ANSWER: As described above, it is helpful to list contact information for two individuals (e.g., the PI and a second delegated person) so that there is a local second point-of-contact readily available. Assuming there is internet or cell phone service, the participant can also use one of the other reporting mechanisms to contact their supervisor or a University official responsible for handling misconduct concerns. If the participant is unable or unwilling to notify the primary point of contact and the standard reporting options are not available, the participant may defer reporting until access is available (if they feel it is safe to do so) or approach another person on the off-campus team (whether or not from MSU) to assist them in appropriate next steps.

ANSWER: PIs may devise options they believe are appropriate to the circumstances, but some reasonable options to known circumstances might include the following:


  1. Cultural norms differ in the location where the off-campus research will take place. PIs may wish to offer a “pre-departure” briefing for participants explaining cultural norms in the off-site location (physical or touching norms, verbal styles, etc.) PIs can offer alternatives to mitigate concerns arising from cultural differences (e.g., offering to connect only in a group setting, or pairing participants so that there is less opportunity for misunderstanding.)


  1. If the off-campus research site offers terrain, temperature, visual, auditory, or other challenges, offer to meet ahead of time with participants to discuss any special concerns they may have or accommodations they may need to fully participate. 


  1. The PI may wish to engage in regular “check-ins” with participants to ascertain whether there is anything that is impacting their full enjoyment about the off-campus research experience (physical or cultural barriers, behavior challenges, etc.)


  1. Particularly in remote locations, physical circumstances may limit the ability for a participant to be separated from an individual alleged to have participated in misbehavior.  Whenever possible, the participant and the individual allegedly engaging in misbehavior should be separated as completely as possible.  Consider discussing possible mitigation strategies with a participant concerned of a possible recurrence, particularly when complete physical separation is not feasible. 


  1. There is only a single satellite phone (or equivalent) available for contact outside the group.  Consider including a second phone in your project budget.  Both phones should be made available to all participants, and they should be controlled by different individuals.  You might also consider asking someone from another group or from the entity being visited if participants can approach them should the need arise for a confidential call to be placed.  Notify participants accordingly.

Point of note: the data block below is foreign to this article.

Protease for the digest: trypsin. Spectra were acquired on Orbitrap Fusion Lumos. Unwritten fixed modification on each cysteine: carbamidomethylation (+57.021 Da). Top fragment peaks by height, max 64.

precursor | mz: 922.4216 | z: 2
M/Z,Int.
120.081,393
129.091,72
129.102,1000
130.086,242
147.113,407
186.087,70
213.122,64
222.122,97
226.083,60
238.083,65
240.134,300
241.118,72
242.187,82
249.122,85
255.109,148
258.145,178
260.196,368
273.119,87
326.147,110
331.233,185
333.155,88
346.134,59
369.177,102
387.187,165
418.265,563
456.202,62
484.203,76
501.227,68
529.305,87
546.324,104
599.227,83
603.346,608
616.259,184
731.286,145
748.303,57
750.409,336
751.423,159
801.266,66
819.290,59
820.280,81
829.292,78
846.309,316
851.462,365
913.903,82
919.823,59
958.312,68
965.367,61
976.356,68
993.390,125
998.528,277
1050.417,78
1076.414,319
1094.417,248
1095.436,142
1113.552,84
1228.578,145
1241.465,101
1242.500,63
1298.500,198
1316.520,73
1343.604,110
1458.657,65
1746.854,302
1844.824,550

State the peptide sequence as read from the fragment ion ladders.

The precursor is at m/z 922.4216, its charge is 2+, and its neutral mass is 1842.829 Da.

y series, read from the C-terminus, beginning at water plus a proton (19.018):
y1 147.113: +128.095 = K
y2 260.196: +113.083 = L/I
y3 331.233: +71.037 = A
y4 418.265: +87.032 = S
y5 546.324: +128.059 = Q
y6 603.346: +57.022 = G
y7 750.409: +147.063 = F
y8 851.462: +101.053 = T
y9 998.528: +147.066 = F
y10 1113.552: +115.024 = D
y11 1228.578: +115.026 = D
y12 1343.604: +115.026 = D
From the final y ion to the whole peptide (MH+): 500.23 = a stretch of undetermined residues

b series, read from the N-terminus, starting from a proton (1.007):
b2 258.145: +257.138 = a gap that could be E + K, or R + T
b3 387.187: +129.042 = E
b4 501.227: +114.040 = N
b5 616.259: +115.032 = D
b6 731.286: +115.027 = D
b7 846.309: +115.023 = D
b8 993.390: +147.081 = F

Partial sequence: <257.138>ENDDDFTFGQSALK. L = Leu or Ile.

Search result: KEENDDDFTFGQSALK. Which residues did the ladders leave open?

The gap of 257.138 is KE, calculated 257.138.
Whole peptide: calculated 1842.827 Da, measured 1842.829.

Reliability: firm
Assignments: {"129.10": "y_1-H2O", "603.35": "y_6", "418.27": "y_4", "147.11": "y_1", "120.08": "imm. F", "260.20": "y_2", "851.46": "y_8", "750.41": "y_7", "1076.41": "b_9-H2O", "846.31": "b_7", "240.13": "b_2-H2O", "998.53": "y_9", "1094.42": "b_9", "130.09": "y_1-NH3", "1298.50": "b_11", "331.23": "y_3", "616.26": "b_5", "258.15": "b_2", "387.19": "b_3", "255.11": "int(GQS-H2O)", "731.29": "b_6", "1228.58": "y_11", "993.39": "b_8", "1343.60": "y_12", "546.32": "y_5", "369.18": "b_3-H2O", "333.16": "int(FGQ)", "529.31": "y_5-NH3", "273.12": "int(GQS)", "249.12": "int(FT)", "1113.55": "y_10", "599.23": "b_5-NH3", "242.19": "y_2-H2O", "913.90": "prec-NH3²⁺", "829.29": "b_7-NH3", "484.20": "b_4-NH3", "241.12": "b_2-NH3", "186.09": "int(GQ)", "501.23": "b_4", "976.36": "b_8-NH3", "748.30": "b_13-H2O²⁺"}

ANSWER: No. The subaward would not be considered an off-site/remote location for MSU unless the MSU participants would be going to the subaward location to perform research activities.

That being said, the subrecipient may have research activities within their scope of work that would be considered off-site/remote. In these scenarios, we would anticipate that the subrecipient would follow their institutions procedures for developing a plan. On MSU's Subrecipient Commitment Form, a new project related question has been added to address this scenario.

On the NSF Cover Sheet within the proposal, the question for off-site/remote locations should be checked if either MSU or the subrecipient has indicated off-site/remote work.

ANSWER: Typically, no. The requirement concerns research activities that are being performed off-site/remotely, rather than to the dissemination of research. If, however, research activities are being performed while at the conference, and the conference is off-site/remote, it could be applicable.

NSF has a separate requirement (see Chapter II.D.7 of the PAPPG) that requires proposers requesting NSF funds for a conference, symposia, or workshop to have a policy or code of conduct in place that addresses certain types of prohibited conduct and that includes clear and accessible means of reporting violations of the policy or code of conduct (see this page for more information).